osprey_archer: (books)
We owned a copy of Owl Moon when I was a child, and while I don't remember reading it much, I always loved the cover: a little girl and her father walking up a snowy hillside, silhouetted by the moon. It's a scene of absolute peace and joy and just looking at it gives me a feeling of contentment.

The story is very sweet, too: the little girl and her father are going out in the woods at night to go "owling," that is, looking for owls. Not to hunt them or anything, just to see them in the peaceful quiet darkness of the woods.

When you go owling
you don't need words
or warmth
or anything but hope.
That's what Pa says.
The kind of hope
that flies
on silent wings
under a shining
Owl Moon.
osprey_archer: (books)
There was a little Island in the ocean.
Around it the winds blew
And the birds flew
And the tides rose and fell on the shore.


So begins Margaret Wise Brown's The Island. It's like a free verse poem: you can almost track the ebb and the fall of the waves in the length of the lines.

It strikes me that picture books are one of the last bastions of popular poetry that is widely read by ordinary people, rather than mostly by dedicated poetry-lovers. Poetry used to be widely loved and read and quoted and even written (although by people who were quick to declaim that they weren't true poets, true poets being rarified creatures who live on air), and then after World War I it all seemed to peter out until you end up with the situation today where so many people see poetry as impenetrably high brow with nothing to say to them.

I read a book, Gregory Orr's Poetry as Survival, about the ability of poetry to help people build bridges through suffering, a theme that both Eugenia Ginzburg and Aleksandr Solzhenitzyn elaborate in their gulag memoirs: they found reciting remembered poetry and writing poems of their own central to their survival, both in the purely physical sense but also as preserving their intellectual integrity (in the meaning of wholeness, although probably honesty also applies).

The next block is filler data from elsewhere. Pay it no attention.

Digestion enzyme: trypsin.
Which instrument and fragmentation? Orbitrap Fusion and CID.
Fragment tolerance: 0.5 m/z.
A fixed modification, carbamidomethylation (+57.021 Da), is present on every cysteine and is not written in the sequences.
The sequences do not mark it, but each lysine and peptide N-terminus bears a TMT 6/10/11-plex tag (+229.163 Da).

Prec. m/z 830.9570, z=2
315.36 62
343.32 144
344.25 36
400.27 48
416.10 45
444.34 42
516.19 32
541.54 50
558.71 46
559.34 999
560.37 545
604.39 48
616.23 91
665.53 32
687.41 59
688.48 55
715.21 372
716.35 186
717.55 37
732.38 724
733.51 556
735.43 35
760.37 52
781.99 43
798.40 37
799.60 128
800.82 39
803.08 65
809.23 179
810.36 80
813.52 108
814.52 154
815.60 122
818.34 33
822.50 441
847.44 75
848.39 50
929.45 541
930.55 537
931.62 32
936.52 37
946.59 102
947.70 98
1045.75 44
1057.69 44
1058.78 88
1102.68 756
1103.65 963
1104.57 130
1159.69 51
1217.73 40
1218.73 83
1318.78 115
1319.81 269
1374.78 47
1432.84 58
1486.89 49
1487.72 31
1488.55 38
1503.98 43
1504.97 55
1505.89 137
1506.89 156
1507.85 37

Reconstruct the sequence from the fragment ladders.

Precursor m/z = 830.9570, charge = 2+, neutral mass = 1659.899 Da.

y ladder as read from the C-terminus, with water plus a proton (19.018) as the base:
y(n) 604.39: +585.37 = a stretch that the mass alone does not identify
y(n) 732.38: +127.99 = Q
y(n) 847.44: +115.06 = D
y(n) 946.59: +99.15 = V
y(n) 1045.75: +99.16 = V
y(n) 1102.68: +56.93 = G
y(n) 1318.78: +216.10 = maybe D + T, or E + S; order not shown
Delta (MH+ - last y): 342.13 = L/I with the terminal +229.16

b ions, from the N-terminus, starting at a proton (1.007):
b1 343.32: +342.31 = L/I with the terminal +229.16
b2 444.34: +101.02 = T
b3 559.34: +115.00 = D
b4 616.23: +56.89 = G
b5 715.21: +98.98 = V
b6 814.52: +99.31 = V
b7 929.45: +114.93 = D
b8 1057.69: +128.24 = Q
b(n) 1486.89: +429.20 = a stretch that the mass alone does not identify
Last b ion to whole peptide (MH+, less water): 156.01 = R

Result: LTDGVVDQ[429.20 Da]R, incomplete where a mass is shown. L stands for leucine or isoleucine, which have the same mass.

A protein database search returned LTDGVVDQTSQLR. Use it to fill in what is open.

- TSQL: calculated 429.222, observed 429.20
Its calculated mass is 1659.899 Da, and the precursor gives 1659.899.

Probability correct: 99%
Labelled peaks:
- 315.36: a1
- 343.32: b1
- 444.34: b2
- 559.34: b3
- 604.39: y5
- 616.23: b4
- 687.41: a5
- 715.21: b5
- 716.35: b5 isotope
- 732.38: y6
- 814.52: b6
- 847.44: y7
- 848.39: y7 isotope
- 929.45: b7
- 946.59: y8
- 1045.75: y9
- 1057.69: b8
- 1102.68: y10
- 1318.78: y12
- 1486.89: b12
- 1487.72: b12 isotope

It is perhaps worrisome that the great mass of the American population is now armed with nothing but Dr. Seuss.

The other thing that strikes me about this book is the fickleness of fame. The Little Island won the Caldecott in 1947, but I had never heard of it; Margaret Wise Brown's reputation now rests on Good Night Moon. The award hit the right author but the wrong book.
osprey_archer: (art)
The Lake Isle of Innisfree
by W. B. Yeats

I will arise and go now, and go to Innisfree,
And a small cabin build there, of clay and wattles made:
Nine bean-rows will I have there, a hive for the honey-bee;
And live alone in the bee-loud glade.

And I shall have some peace there, for peace comes dropping slow,
Dropping from the veils of the morning to where the cricket sings;
There midnight’s all a glimmer, and noon a purple glow,
And evening full of the linnet’s wings.

I will arise and go now, for always night and day
I hear lake water lapping with low sounds by the shore;
While I stand on the roadway, or on the pavements grey,
I hear it in the deep heart’s core.
osprey_archer: (cheers)
One of my Facebook friends linked to this poem about old age: Old Age Requires the Greatest Courage.

It's awfully good.
osprey_archer: (books)
Another Ladybug Girl book today! This time, it was Ladybug Girl and the Best Ever Playdate, in which Ladybug Girl is super-excited for her play date with her buddy Finny... and Finny's awesome new Rolly-Roo toy, which is like a giant plush rocking horse on wheels that you can ride around anywhere. (Heck, now I kind of want a Rolly-Roo, it looks amazing.) The Rolly-Roo breaks! Finny accused Ladybug Girl of like the Rolly-Roo more than she likes Finny! But fortunately, in fixing Rolly-Roo together, the two girls remember that they actually share more than just a fondness for Rolly-Roos: namely, superhero secret identities! Finny is GRASSHOPPER GIRL! And then they run around propping up sunflowers and hula-hooping to fix Saturn's rings and then sidewalk-chalk drawing some new planets to be Saturn's friends.